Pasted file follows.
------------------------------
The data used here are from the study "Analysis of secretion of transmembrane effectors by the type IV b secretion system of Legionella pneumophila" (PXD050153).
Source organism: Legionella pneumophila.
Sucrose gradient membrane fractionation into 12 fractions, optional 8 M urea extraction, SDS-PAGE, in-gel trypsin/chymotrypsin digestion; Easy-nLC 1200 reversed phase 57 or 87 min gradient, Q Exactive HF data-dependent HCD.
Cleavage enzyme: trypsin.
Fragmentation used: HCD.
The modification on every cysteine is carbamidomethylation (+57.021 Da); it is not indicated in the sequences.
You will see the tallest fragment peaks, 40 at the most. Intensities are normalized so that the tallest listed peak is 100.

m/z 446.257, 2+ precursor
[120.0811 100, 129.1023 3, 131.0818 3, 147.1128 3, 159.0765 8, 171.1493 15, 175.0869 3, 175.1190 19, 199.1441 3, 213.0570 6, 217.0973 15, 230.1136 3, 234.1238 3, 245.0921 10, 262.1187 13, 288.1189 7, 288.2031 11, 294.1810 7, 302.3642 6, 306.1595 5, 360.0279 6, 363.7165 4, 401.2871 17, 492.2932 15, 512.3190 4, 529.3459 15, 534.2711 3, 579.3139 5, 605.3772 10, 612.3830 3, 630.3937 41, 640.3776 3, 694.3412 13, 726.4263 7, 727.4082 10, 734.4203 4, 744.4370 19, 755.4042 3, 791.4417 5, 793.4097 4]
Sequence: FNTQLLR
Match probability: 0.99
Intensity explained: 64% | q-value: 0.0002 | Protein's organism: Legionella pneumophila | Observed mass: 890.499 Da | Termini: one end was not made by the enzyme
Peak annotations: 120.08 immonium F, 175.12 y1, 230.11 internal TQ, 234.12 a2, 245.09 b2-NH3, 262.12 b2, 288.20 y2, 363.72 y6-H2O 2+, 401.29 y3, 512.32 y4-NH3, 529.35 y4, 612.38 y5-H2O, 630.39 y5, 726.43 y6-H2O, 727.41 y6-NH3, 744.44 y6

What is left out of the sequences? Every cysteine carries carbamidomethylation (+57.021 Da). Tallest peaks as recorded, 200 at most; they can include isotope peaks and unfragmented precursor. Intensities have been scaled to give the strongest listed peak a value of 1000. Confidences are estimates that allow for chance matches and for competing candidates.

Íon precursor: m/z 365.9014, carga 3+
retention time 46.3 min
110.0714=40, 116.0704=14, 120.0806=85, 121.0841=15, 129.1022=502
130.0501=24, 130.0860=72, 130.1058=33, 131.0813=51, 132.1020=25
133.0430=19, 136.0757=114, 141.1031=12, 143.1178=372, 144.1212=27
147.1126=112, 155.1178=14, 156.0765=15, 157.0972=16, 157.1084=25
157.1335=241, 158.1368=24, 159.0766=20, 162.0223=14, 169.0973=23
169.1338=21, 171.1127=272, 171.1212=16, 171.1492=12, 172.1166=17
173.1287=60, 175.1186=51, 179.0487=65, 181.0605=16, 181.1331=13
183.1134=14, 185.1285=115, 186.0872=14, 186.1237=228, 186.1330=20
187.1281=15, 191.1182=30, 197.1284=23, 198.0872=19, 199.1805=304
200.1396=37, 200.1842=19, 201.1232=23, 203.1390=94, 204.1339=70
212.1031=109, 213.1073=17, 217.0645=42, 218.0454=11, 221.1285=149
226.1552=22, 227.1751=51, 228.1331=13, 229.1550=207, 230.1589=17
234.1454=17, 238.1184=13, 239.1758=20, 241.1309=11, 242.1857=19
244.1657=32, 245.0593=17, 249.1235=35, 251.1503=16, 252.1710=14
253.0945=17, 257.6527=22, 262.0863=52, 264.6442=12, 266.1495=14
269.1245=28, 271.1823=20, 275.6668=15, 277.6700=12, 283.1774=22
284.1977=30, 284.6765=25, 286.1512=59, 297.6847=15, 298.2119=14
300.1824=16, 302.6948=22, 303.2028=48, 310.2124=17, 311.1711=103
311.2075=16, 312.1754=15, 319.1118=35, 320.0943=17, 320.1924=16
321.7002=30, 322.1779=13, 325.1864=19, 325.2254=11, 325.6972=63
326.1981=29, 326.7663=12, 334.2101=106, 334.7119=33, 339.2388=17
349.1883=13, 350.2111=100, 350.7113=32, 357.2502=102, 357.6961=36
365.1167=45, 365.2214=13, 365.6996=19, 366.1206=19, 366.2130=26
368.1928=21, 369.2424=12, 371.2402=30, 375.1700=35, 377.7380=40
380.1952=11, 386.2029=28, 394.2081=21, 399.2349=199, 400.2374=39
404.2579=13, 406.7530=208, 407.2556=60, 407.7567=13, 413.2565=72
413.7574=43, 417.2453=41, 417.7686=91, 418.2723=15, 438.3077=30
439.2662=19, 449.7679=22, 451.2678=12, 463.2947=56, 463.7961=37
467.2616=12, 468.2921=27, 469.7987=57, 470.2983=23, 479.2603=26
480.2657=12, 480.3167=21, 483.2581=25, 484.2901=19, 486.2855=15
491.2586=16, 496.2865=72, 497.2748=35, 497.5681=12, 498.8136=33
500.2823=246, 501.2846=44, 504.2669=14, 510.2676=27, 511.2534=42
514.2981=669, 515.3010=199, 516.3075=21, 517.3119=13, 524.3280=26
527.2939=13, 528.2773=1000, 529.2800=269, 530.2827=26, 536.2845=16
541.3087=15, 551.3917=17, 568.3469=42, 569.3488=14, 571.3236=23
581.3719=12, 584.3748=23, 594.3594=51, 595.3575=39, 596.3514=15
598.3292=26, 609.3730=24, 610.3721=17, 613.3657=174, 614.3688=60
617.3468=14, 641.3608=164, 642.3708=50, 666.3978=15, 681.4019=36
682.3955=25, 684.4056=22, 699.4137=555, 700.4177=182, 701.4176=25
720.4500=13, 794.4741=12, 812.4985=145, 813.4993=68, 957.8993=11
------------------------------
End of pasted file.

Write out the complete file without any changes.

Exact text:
The data used here are from the study "Analysis of secretion of transmembrane effectors by the type IV b secretion system of Legionella pneumophila" (PXD050153).
Source organism: Legionella pneumophila.
Sucrose gradient membrane fractionation into 12 fractions, optional 8 M urea extraction, SDS-PAGE, in-gel trypsin/chymotrypsin digestion; Easy-nLC 1200 reversed phase 57 or 87 min gradient, Q Exactive HF data-dependent HCD.
Cleavage enzyme: trypsin.
Fragmentation used: HCD.
The modification on every cysteine is carbamidomethylation (+57.021 Da); it is not indicated in the sequences.
You will see the tallest fragment peaks, 40 at the most. Intensities are normalized so that the tallest listed peak is 100.

m/z 446.257, 2+ precursor
[120.0811 100, 129.1023 3, 131.0818 3, 147.1128 3, 159.0765 8, 171.1493 15, 175.0869 3, 175.1190 19, 199.1441 3, 213.0570 6, 217.0973 15, 230.1136 3, 234.1238 3, 245.0921 10, 262.1187 13, 288.1189 7, 288.2031 11, 294.1810 7, 302.3642 6, 306.1595 5, 360.0279 6, 363.7165 4, 401.2871 17, 492.2932 15, 512.3190 4, 529.3459 15, 534.2711 3, 579.3139 5, 605.3772 10, 612.3830 3, 630.3937 41, 640.3776 3, 694.3412 13, 726.4263 7, 727.4082 10, 734.4203 4, 744.4370 19, 755.4042 3, 791.4417 5, 793.4097 4]
Sequence: FNTQLLR
Match probability: 0.99
Intensity explained: 64% | q-value: 0.0002 | Protein's organism: Legionella pneumophila | Observed mass: 890.499 Da | Termini: one end was not made by the enzyme
Peak annotations: 120.08 immonium F, 175.12 y1, 230.11 internal TQ, 234.12 a2, 245.09 b2-NH3, 262.12 b2, 288.20 y2, 363.72 y6-H2O 2+, 401.29 y3, 512.32 y4-NH3, 529.35 y4, 612.38 y5-H2O, 630.39 y5, 726.43 y6-H2O, 727.41 y6-NH3, 744.44 y6

What is left out of the sequences? Every cysteine carries carbamidomethylation (+57.021 Da). Tallest peaks as recorded, 200 at most; they can include isotope peaks and unfragmented precursor. Intensities have been scaled to give the strongest listed peak a value of 1000. Confidences are estimates that allow for chance matches and for competing candidates.

Íon precursor: m/z 365.9014, carga 3+
retention time 46.3 min
110.0714=40, 116.0704=14, 120.0806=85, 121.0841=15, 129.1022=502
130.0501=24, 130.0860=72, 130.1058=33, 131.0813=51, 132.1020=25
133.0430=19, 136.0757=114, 141.1031=12, 143.1178=372, 144.1212=27
147.1126=112, 155.1178=14, 156.0765=15, 157.0972=16, 157.1084=25
157.1335=241, 158.1368=24, 159.0766=20, 162.0223=14, 169.0973=23
169.1338=21, 171.1127=272, 171.1212=16, 171.1492=12, 172.1166=17
173.1287=60, 175.1186=51, 179.0487=65, 181.0605=16, 181.1331=13
183.1134=14, 185.1285=115, 186.0872=14, 186.1237=228, 186.1330=20
187.1281=15, 191.1182=30, 197.1284=23, 198.0872=19, 199.1805=304
200.1396=37, 200.1842=19, 201.1232=23, 203.1390=94, 204.1339=70
212.1031=109, 213.1073=17, 217.0645=42, 218.0454=11, 221.1285=149
226.1552=22, 227.1751=51, 228.1331=13, 229.1550=207, 230.1589=17
234.1454=17, 238.1184=13, 239.1758=20, 241.1309=11, 242.1857=19
244.1657=32, 245.0593=17, 249.1235=35, 251.1503=16, 252.1710=14
253.0945=17, 257.6527=22, 262.0863=52, 264.6442=12, 266.1495=14
269.1245=28, 271.1823=20, 275.6668=15, 277.6700=12, 283.1774=22
284.1977=30, 284.6765=25, 286.1512=59, 297.6847=15, 298.2119=14
300.1824=16, 302.6948=22, 303.2028=48, 310.2124=17, 311.1711=103
311.2075=16, 312.1754=15, 319.1118=35, 320.0943=17, 320.1924=16
321.7002=30, 322.1779=13, 325.1864=19, 325.2254=11, 325.6972=63
326.1981=29, 326.7663=12, 334.2101=106, 334.7119=33, 339.2388=17
349.1883=13, 350.2111=100, 350.7113=32, 357.2502=102, 357.6961=36
365.1167=45, 365.2214=13, 365.6996=19, 366.1206=19, 366.2130=26
368.1928=21, 369.2424=12, 371.2402=30, 375.1700=35, 377.7380=40
380.1952=11, 386.2029=28, 394.2081=21, 399.2349=199, 400.2374=39
404.2579=13, 406.7530=208, 407.2556=60, 407.7567=13, 413.2565=72
413.7574=43, 417.2453=41, 417.7686=91, 418.2723=15, 438.3077=30
439.2662=19, 449.7679=22, 451.2678=12, 463.2947=56, 463.7961=37
467.2616=12, 468.2921=27, 469.7987=57, 470.2983=23, 479.2603=26
480.2657=12, 480.3167=21, 483.2581=25, 484.2901=19, 486.2855=15
491.2586=16, 496.2865=72, 497.2748=35, 497.5681=12, 498.8136=33
500.2823=246, 501.2846=44, 504.2669=14, 510.2676=27, 511.2534=42
514.2981=669, 515.3010=199, 516.3075=21, 517.3119=13, 524.3280=26
527.2939=13, 528.2773=1000, 529.2800=269, 530.2827=26, 536.2845=16
541.3087=15, 551.3917=17, 568.3469=42, 569.3488=14, 571.3236=23
581.3719=12, 584.3748=23, 594.3594=51, 595.3575=39, 596.3514=15
598.3292=26, 609.3730=24, 610.3721=17, 613.3657=174, 614.3688=60
617.3468=14, 641.3608=164, 642.3708=50, 666.3978=15, 681.4019=36
682.3955=25, 684.4056=22, 699.4137=555, 700.4177=182, 701.4176=25
720.4500=13, 794.4741=12, 812.4985=145, 813.4993=68, 957.8993=11